In this article we will discuss about the Determination of ΔG°’ for Standard Free Energy Change.
Determination of Standard Free Energy of Hydrolysis of ATP:
Hydrolysis of ATP takes place according to the equation
From which it seems possible to determine the equilibrium constant at pH 7.0 and calculate ΔG° from the equation
ΔG°’ = – 2.303 RT log K’eq
However, the equilibrium constant of such a reaction can hardly be measured directly because the reaction is so much directed in the direction of hydrolysis, it becomes difficult to arrive at the exact equilibrium constants of the compounds. This means that for a reaction like this with a large free energy change (either negative or positive), there is a problem in determining ΔG°’.
It is, however possible to break up the large free energy change for the hydrolysis of ATP into two energetically smaller steps and then add the ΔG°’ values of consecutive reactions. For example, ATP is first allowed to react with glucose to form ADP and glucose-6-phosphate by the enzyme hexokinase
The difference in the energy values of hydrolysis of these phosphorylated compounds is due to the fact that the bonds between the adjacent phosphate groups of ADP and ATP are anhydride linkages having much larger negative standard free energy change of hydrolysis, whereas the bond between phosphoric acid and ribose in AMP is an ester linkage with much less free energy.
The standard free energy of hydrolysis of a number of important cellular phosphate compounds including ATP is shown in Table 9.4.
We see that ATP has a ΔG°’ value of – 7.3 kcal mole-1 which is an intermediate value in this thermodynamic scale (Table 9.4). The significance of ATP placed about midway on the energy scale of phosphate compounds is that ATP is able to serve as a common intermediate in most enzyme- catalysed phosphate group transfer reactions in the cell.
For example, ADP can accept a phosphate from a phosphorylated compound higher on the scale such as phosphoenolpyruvate, and the ATP so formed can then donate it to an acceptor molecule like glucose lower on the scale to produce a phosphate compound.
It is quite apparent from the Table 9.4 that the values of standard free energy of hydrolysis of different phosphorylated compounds differ from each other.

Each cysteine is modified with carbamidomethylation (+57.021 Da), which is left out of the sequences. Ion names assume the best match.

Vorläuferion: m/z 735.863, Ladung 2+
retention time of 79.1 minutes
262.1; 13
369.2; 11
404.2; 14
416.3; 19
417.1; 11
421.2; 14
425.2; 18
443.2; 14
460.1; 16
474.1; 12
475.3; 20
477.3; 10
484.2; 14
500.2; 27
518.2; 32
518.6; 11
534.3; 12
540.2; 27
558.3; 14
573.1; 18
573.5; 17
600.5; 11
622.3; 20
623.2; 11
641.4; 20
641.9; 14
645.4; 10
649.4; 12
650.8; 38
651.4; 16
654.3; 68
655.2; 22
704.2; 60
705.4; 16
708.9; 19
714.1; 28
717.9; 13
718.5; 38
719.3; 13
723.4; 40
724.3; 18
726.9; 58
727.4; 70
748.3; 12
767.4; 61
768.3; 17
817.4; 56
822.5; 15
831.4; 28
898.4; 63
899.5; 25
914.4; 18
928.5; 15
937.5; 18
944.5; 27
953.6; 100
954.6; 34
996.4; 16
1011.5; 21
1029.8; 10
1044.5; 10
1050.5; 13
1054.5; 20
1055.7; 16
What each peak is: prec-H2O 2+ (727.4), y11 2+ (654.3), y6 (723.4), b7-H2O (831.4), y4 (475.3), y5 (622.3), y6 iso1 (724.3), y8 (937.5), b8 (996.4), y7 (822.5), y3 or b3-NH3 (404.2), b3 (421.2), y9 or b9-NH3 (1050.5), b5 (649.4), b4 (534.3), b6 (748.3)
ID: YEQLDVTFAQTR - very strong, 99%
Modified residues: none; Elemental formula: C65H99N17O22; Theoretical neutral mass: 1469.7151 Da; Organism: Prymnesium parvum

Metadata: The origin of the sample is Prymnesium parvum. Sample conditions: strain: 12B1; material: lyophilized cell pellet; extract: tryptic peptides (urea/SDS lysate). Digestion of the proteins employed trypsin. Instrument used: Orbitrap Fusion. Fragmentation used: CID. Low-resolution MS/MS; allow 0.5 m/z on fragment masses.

As it happens, the standard free energy of hydrolysis of the terminal phosphate group of ATP is much more negative (ΔG°’ = – 7.3 kcal mole-1) than the standard free energy of hydrolysis of glucose-6-phosphate to yield glucose and phosphate, which is only – 3.3 kcal mole -1.
A few factors may be held responsible for this difference. The phosphate ion in ATP near pH 7.0 is a resonance hybrid, which is stabilized by resonance energy. The difference in resonance energy between the reactants and products is greater for hydrolysis of ATP than for hydrolysis for glucose-6-phosphate which is not a resonance hybrid.
Furthermore, the products of ATP hydrolysis, viz., the anions HPO2-4 and ADP3- are both negatively charged and consequently they will repel each other, and thus will not recombine to form ATP. On the contrary, hydrolysis of glucose-6-phosphate will yield glucose, which is an uncharged molecule and phosphate, a charged ion.
As a result, glucose and phosphate never repel each other, and obviously, there will be a greater chance of their recombination. Moreover, the terminal phosphate atoms of ATP, which are present in anhydride-linkages, are more susceptible to hydrolysis as compared to glucose-6- phosphate, which is a simple ester.
At the same time, ADP and phosphate are more strongly hydrated than ATP itself, which is another factor for providing a pull to ATP hydrolysis farther in the direction of completion.
(a) Hydrolysis of ATP into AMP and Pyrophosphate:
Generally, it is seen that ADP is the product of several ATP-requiring reactions in the cell and it is also the phosphate acceptor in the energy-yielding reactions of glycolysis and oxidative phosphorylation. But in some ATP-utilizing reactions, two terminal phosphate groups of ATP are enzymatically cleaved as pyrophosphate (PPi) with AMP as the other product.
This reaction is termed a pyrophosphate cleavage of ATP, in contrast to the usual orthophosphate cleavage. The standard free energy change, the decrease in free energy ΔG°’ for the reaction
ATP + H2O → AMP + PPi
is – 10.0 kcal mole-1
A typical example is seen in the activation of fatty acid molecule which occurs by the formation of an ester with coenzyme A, i.e., fatty acyl CoA, an energy rich intermediate.
Pyrophosphate cleavage of ATP sometimes provides an additional thermodynamic pull towards completion of a biochemical reaction. This is achieved by two auxiliary enzymes, pyrophosphatase and adenylate kinase. Pyrophosphatase catalyzes the hydrolysis of pyrophosphate (PPi) to yield two molecules of orthophosphate.
This large negative free energy of hydrolysis can be utilized to secure the products of a biochemical reaction. The other enzyme, adenylate kinase catalyzes the re-phosphorylation of AMP to ADP in the reaction
From these two precursors like ADP and Pi, ATP can be regenerated.
(b) Transfer of Cellular Energy through Other Nucleoside 5′-Triphosphates:
Although the ATP-ADP cycle functions as the main carrier of energy in cellular metabolism, the 5′-diphosphates and 5′-triphosphates of other ribonucleosides and deoxyribonucleosides also participate in cellular energy transfer processes. For example, uridine triphosphate (UTP) is the energy donor in polysaccharide synthesis, and GTP is required for protein synthesis.
Similarly, cytidine triphosphate (CTP) acts as the energy donor in lipid biosynthesis. We also see that various ribonucleoside triphosphates (CTP, GTP, UTP, ATP) serve as precursors for RNA synthesis, whereas deoxyribonucleoside triphosphates (dATP. dGTP, dTTP, dCTP) are materials for DNA biosynthesis.